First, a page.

"Either you get the new play that everyone has heard about and that will fill an 800-seat house," he reasoned, "or you do a play that's been around, that everybody knows, and you do it well or do it in a new way. . . . We have to get the public to believe in us--and get the foundation to feel justified in believing in us."

SIDEBAR: Speaking of the International City Theatre, "West Memphis Mojo," a play by Martin Jones which it successfully produced in January, 1987, opened in New York May 23 in a production by the Negro Ensemble Company.

The baby boom musical "The Wonder Years" (a 1986 L.A. hit) opened May 25 at Top of the Village Gate. And the Woodie King Jr. production of Ron Milner's "Checkmates," which played the Westwood Playhouse three months ago, is due intact in the Big Apple by early August.

Remember when theater used to come to us--from New York?

PADUA REDUX: Jon Robin Baitz, Martin Epstein, Maria Irene Fornes, Lin Hixson, David Henry Hwang, Leon Martell, John O'Keefe, Eric Overmyer, David Schweizer and John Steppling are the instructors of the 11th annual Padua Hills Playwrights' Workshop, beginning June 27. Artistic director is Roxanne Rogers.

The festival, which is the culmination of the six-week workshop, starts July 13, is open to the public and will feature plays by Epstein ("Vera"), Fornes ("Drowning," to be staged by Rogers), O'Keefe ("Babbler") and new works by Schweizer and by Susan Champagne. Both the workshop and the performances will be at the Pacific Design Center in West Hollywood.

Information: (213) 281-6799.

PAYING HOMAGE: What do Artie Butler, Ernest Gold, Jerome Lawrence, Henry Mancini, David Raksin and Leonard Rosenman have in common? They've agreed to attend tonight's "authors' performance" of "Blame It on the Movies," in its sixth month at the Coast Playhouse in West Hollywood. More celebrities are expected. Gregory Harrison hosts. . . .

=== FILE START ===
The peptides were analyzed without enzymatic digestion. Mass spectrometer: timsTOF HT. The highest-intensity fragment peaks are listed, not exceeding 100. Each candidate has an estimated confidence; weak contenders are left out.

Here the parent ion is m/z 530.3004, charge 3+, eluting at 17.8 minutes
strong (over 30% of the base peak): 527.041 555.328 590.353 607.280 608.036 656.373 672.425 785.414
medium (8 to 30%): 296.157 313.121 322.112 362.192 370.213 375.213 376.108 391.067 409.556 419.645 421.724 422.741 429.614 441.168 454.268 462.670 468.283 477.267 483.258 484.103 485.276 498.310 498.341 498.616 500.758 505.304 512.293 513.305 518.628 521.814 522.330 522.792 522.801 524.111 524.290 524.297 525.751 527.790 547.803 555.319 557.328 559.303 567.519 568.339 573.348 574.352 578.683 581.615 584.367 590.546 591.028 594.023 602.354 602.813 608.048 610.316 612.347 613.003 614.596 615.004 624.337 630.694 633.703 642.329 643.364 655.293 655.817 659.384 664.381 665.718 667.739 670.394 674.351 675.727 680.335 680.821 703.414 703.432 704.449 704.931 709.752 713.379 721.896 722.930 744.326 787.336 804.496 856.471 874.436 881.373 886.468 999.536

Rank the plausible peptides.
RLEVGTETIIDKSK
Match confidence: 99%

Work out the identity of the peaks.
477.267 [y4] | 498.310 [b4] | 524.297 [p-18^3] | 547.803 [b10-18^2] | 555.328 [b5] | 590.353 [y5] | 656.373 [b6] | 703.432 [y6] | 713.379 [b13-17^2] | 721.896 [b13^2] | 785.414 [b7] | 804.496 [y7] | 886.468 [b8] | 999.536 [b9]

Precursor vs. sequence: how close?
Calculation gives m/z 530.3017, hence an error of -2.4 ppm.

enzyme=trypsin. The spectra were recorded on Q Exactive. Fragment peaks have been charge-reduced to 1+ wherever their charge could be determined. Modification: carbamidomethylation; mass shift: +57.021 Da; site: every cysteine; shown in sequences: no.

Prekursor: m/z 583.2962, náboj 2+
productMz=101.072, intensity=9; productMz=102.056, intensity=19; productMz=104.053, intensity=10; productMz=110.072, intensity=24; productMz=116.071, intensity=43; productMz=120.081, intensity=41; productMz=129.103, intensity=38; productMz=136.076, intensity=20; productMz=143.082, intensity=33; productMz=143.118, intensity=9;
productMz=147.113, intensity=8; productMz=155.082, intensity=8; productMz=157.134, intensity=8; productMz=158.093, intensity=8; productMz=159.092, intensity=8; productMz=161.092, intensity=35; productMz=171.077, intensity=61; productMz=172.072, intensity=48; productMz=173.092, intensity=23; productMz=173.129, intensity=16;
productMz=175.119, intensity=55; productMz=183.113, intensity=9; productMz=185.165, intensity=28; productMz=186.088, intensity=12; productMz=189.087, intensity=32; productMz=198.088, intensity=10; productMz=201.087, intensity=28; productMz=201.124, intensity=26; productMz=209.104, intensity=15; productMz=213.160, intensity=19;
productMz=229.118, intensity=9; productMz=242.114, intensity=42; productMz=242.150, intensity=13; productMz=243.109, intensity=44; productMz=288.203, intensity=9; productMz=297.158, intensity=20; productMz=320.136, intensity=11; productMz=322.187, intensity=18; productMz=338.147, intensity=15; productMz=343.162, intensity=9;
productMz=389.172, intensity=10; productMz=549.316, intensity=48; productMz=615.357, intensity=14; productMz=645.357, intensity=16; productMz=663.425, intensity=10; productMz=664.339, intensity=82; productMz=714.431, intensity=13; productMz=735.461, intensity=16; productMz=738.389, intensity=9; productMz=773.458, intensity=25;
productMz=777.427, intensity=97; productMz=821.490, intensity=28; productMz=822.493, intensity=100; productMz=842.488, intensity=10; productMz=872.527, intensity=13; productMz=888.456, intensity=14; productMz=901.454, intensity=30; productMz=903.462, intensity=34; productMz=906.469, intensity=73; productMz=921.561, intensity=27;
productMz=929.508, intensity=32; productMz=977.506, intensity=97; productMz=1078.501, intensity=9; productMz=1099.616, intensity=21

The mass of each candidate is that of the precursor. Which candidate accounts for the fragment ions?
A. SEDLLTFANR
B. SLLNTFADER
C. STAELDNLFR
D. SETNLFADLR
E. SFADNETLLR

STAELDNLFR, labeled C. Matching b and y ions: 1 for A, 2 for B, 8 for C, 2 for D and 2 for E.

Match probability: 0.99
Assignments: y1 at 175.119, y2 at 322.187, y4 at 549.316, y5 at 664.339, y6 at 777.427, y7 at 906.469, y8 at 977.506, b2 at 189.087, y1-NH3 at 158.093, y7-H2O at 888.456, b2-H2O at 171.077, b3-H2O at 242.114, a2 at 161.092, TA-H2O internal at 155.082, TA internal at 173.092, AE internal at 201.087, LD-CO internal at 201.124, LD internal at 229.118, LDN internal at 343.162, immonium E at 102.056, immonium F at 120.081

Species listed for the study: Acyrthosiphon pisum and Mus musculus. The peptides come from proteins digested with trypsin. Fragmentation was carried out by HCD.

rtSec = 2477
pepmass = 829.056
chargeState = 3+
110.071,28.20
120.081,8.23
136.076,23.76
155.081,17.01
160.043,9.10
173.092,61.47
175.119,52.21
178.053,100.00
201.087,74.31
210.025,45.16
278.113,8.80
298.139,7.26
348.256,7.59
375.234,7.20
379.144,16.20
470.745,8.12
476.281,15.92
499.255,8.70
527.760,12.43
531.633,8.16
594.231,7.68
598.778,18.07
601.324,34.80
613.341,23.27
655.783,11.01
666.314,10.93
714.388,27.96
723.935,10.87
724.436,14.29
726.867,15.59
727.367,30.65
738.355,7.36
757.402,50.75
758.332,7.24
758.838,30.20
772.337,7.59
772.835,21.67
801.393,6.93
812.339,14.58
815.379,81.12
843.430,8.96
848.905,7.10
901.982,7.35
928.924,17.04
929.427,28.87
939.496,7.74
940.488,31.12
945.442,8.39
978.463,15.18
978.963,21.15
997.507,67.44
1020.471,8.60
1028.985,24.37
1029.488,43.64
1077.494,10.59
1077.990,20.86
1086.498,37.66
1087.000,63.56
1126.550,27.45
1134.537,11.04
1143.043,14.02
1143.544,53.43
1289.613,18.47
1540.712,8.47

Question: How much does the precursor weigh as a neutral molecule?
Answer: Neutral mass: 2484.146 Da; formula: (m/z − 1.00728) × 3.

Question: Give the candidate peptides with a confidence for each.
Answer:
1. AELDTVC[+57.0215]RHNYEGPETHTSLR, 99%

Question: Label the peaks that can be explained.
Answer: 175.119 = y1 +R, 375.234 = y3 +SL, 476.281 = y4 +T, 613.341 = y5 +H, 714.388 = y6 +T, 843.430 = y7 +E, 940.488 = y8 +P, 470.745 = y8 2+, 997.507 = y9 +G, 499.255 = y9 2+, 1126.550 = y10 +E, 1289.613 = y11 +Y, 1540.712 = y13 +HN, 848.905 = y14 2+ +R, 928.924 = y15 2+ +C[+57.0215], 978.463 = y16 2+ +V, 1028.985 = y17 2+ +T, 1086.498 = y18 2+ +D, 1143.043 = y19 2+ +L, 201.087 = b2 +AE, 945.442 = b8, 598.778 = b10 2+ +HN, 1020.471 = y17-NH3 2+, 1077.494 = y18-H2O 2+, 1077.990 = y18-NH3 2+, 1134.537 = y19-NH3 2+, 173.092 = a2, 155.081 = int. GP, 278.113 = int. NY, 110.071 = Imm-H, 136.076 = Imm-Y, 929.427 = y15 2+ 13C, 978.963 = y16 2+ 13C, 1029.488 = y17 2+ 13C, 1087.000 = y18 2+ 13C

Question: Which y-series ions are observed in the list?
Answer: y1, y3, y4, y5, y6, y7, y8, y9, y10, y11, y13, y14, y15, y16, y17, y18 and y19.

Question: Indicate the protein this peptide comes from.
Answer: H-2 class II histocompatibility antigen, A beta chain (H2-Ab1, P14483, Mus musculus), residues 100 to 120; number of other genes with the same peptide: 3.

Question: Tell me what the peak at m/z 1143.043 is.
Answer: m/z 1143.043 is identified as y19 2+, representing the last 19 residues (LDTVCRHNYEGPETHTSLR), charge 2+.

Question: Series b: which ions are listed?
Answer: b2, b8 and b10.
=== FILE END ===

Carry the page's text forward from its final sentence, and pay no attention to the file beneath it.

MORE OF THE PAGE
C. Bernard Jackson, executive director of the Inner City Cultural Center for more than 20 years, will be honored Sunday, 3 p.m., by Black Women in Theatre West Inc. The celebration at Patriotic Hall, 1816 S. Figueroa St., will include entertainment, a champagne reception, buffet and a dance. Tickets: $35 per person, $50 per couple, $15 for the entertainment only. Some of the proceeds will benefit the Gloria Edwards-Williams Memorial Trust Fund. Information: (213) 462-6565. . . .

Finally, Lynne Moody and Mako will be among the honorees at the 35th annual Pasadena Playhouse Alumni and Associates brunch June 12 at the Pasadena Hilton. Mako, the artistic director of East West Players, and Moody, who appears in "Knots Landing," are both Playhouse alums.

Doors open at 11 a.m.

PIECES AND BITS: The PCPA Theaterfest kicks up its heels and its summer season in Solvang tonight with a reprise of its winter staging of "Pump Boys and Dinettes." The balance of the summer shows, to be performed in Santa Maria and Solvang, includes "On the Verge," "It's a Bird . . . It's a Plane . . . It's Superman," "Of Mice and Men," "The Tempest" and "Sweeney Todd." . . .

Professional actors should check out Back Alley Theatre's half-price ( maybe ) hot line (818-780-2240) for day-of-performance discounts. We say maybe because if you're a member of an acting union, they tell us, you may call this number to find out if the line is operating that day. Whimsical, yes, but, hey, what can you lose?